The effects of perceived discrimination and cultural protective factors on Latinos'/as' psychological health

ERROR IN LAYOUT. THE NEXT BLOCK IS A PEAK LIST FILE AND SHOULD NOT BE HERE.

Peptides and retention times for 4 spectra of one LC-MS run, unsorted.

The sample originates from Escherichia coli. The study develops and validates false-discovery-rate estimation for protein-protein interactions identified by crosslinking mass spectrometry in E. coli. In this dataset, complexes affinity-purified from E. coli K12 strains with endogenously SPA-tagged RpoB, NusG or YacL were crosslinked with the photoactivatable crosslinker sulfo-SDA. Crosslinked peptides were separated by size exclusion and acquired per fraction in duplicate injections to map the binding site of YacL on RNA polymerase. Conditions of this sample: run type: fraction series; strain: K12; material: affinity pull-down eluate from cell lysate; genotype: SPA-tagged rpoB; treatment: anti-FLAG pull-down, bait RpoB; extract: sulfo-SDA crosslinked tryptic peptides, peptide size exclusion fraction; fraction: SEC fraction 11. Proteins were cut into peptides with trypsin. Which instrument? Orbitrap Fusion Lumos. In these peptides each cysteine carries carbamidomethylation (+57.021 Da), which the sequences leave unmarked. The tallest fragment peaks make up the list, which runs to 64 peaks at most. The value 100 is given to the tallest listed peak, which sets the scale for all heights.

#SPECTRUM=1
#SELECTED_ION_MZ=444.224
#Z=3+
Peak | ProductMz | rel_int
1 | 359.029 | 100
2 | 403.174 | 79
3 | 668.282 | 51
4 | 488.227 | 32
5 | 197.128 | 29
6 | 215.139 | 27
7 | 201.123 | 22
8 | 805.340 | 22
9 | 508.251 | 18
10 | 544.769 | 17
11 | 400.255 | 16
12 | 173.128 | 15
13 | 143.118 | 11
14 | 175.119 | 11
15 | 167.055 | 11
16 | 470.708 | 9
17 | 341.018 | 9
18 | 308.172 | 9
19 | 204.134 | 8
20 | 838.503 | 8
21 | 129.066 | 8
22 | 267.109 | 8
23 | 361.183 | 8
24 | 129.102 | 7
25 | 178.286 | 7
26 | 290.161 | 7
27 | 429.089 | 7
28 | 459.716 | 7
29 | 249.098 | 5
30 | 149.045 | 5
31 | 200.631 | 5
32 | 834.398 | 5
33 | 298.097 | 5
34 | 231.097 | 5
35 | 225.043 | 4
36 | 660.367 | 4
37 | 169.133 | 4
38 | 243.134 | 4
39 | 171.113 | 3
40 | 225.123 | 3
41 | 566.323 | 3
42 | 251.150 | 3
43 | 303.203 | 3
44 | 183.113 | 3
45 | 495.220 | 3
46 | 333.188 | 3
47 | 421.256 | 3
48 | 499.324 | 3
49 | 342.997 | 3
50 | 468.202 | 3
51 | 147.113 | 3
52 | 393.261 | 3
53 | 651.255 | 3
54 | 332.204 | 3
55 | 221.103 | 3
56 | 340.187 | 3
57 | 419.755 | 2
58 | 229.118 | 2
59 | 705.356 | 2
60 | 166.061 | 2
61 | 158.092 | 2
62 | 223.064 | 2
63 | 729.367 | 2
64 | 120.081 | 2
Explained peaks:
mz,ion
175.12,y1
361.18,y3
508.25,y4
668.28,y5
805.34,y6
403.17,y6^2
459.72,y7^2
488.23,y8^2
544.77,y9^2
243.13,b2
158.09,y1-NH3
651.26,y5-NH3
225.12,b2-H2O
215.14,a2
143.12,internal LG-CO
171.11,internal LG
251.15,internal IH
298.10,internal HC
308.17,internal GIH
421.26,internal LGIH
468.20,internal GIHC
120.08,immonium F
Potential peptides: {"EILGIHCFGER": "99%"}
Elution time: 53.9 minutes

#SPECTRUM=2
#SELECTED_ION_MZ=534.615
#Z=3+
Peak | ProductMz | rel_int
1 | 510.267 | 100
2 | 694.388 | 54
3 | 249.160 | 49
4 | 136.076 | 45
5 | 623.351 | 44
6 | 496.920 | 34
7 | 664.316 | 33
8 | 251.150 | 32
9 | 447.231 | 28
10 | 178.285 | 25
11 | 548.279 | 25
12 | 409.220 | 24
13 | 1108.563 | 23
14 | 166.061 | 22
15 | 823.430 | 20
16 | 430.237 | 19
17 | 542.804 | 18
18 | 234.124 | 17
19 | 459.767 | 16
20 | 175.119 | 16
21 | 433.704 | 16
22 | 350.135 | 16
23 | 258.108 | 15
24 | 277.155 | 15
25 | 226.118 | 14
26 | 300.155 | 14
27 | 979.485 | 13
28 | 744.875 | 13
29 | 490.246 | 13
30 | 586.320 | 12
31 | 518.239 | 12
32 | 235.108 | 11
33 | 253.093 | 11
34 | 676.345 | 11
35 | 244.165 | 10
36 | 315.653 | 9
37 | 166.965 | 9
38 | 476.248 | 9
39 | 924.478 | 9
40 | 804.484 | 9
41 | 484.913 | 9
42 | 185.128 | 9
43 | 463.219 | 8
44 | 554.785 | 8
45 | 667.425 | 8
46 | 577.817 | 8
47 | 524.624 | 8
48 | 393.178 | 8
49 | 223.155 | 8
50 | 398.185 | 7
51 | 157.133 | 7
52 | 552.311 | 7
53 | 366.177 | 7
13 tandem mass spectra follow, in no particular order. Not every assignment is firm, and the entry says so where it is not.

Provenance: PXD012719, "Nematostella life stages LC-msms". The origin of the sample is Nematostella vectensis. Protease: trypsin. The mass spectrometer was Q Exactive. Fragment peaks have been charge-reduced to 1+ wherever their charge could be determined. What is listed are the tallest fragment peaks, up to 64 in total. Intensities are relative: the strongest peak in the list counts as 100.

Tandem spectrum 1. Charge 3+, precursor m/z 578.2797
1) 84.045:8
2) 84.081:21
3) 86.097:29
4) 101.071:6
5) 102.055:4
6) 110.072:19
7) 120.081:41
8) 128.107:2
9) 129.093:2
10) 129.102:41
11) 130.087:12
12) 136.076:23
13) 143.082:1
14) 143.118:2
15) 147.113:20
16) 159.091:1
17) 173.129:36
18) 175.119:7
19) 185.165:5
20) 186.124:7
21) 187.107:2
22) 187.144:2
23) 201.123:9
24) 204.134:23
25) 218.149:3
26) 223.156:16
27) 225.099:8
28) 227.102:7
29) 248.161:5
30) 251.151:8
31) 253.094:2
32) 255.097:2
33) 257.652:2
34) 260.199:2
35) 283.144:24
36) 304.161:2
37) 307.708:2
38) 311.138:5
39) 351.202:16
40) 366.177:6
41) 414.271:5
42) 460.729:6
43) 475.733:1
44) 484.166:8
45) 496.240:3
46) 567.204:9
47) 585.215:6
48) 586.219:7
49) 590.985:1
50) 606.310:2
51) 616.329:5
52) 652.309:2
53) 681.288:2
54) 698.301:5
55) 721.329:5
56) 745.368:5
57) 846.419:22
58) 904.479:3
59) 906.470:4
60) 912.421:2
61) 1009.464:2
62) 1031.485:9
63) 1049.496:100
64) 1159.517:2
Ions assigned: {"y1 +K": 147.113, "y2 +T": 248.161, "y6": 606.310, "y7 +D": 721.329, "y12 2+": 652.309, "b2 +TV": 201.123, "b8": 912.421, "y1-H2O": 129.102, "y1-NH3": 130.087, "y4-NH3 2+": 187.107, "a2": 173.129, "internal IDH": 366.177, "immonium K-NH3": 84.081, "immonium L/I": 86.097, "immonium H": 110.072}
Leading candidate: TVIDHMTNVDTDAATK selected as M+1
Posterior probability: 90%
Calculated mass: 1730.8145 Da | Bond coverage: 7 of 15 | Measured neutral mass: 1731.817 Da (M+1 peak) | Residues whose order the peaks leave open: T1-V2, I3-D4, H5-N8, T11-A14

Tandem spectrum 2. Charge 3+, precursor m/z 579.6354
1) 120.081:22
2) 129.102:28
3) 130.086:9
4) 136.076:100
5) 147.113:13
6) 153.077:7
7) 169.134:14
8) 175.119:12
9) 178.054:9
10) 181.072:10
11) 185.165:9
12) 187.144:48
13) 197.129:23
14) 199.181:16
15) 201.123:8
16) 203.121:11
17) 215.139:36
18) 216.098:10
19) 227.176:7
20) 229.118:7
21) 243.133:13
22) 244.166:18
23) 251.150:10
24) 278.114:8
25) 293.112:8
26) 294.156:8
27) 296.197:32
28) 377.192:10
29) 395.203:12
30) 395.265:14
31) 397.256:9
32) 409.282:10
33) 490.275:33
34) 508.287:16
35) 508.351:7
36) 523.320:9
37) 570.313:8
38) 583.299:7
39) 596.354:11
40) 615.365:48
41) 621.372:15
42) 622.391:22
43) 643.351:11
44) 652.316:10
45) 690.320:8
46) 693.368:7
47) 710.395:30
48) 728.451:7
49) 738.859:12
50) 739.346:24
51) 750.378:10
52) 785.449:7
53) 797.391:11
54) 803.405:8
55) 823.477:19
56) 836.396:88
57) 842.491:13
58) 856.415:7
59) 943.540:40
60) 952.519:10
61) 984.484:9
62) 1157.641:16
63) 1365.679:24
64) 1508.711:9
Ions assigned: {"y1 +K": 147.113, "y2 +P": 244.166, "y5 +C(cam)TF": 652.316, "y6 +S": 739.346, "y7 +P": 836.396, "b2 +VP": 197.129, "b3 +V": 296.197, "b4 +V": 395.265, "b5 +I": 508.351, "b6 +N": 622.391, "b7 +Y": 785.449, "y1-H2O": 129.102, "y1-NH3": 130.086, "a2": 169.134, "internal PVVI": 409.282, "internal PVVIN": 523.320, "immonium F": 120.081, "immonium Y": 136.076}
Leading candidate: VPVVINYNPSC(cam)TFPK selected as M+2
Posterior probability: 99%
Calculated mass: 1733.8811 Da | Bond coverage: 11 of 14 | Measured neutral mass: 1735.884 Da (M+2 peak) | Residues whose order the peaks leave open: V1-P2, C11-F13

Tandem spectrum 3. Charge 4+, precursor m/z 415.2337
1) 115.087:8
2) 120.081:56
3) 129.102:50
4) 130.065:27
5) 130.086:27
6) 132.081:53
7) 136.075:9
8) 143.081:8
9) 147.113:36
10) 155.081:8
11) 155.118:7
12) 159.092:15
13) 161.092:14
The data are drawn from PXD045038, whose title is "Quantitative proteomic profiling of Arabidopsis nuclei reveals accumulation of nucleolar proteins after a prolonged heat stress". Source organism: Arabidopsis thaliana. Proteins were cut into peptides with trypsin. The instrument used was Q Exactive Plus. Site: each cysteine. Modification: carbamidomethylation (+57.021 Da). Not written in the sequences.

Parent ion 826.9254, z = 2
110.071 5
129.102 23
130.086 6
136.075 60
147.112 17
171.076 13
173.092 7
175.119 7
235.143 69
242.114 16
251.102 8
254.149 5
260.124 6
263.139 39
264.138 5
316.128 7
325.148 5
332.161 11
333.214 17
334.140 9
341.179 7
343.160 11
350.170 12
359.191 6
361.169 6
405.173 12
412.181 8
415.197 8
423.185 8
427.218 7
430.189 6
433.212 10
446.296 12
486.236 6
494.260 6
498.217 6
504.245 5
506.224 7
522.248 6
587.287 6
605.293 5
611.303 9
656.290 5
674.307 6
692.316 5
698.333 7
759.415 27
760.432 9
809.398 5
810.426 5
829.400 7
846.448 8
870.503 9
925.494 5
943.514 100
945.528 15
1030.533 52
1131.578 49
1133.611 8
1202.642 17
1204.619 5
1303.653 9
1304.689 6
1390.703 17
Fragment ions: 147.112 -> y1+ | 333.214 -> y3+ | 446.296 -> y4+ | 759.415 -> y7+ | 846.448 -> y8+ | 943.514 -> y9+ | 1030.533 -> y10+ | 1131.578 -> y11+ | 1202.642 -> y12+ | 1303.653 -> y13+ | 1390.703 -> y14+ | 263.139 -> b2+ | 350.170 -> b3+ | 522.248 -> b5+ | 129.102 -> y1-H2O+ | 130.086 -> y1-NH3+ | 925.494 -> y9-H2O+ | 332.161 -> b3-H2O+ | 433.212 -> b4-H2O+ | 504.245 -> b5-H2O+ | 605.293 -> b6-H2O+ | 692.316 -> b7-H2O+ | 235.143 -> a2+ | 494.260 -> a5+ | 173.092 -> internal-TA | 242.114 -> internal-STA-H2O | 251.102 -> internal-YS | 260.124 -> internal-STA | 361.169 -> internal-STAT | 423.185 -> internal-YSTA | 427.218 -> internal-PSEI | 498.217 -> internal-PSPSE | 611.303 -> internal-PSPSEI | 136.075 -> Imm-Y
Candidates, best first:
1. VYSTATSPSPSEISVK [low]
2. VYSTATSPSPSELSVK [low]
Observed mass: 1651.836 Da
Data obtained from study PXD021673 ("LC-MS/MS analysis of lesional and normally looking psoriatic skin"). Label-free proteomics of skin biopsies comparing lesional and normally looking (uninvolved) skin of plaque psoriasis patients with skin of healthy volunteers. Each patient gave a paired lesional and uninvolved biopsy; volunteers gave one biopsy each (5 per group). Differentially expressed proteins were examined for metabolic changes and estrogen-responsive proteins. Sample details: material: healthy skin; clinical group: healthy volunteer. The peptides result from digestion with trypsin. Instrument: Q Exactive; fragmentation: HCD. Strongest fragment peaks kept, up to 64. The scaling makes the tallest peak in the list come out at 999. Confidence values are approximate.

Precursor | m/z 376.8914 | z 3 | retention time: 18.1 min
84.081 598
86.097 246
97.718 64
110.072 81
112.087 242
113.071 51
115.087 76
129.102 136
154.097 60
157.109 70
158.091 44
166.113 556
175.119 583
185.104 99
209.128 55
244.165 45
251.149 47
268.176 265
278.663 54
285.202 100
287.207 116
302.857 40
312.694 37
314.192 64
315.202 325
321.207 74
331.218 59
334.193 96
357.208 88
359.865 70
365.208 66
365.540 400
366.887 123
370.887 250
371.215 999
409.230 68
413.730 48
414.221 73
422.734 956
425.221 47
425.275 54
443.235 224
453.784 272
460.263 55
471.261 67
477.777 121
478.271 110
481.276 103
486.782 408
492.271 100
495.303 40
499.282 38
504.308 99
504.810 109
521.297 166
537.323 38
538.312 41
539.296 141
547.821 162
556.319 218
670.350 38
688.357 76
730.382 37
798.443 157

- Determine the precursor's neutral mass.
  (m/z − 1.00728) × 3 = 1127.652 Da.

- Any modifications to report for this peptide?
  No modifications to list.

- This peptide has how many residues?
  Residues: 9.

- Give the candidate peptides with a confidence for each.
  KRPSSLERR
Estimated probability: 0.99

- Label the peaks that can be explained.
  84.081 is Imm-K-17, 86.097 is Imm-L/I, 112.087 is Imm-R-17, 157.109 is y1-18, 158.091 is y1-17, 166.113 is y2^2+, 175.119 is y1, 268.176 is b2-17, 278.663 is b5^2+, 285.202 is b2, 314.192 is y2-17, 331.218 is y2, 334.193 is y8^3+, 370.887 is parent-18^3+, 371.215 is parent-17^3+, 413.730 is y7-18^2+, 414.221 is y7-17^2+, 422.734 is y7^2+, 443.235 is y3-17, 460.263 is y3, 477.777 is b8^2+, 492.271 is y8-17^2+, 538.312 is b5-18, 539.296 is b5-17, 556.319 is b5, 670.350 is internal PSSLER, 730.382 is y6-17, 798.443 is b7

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The purpose of the current study is to examine the relationship between perceived discrimination and three types of psychological functioning (i.e., depression, anxiety, and self-esteem) through a adult Latino/a community sample. Another purpose is to explore the potential moderating effects of acculturation, enculturation, ethnic identity, and familismo on the relationship between perceived discrimination and psychological functioning. This study consisted of 294 adult Latino/a Americans, predominantly Mexican and Mexican-American, from California’s Central Valley. Both English and Spanish paper survey packets were generated. The survey contained measures of perceived ethnic discrimination, psychological functioning (depression and anxiety, and self-esteem), acculturation, enculturation, ethnic identity, familismo, and self-esteem as well as a demographic questionnaire. Based on the correlational findings, Hypothesis 1 was partially supported, where Latinos’/as’ perceived discrimination was significantly and positively correlated with symptoms of anxiety and depression, but not with self-esteem. In Hypotheses 2-5, four culturally protective factors were hypothesized as moderators (buffers) on the relations between perceived discrimination and psychological functioning. These four culturally protective factors were enculturation, ethnic identity, familismo, and acculturation. Based on the hierarchical regression findings, none of the identified protective factors were found as moderators on the relations between perceived discrimination and psychological functioning. The study strengths and limitations as well as practical implications and future research are discussed.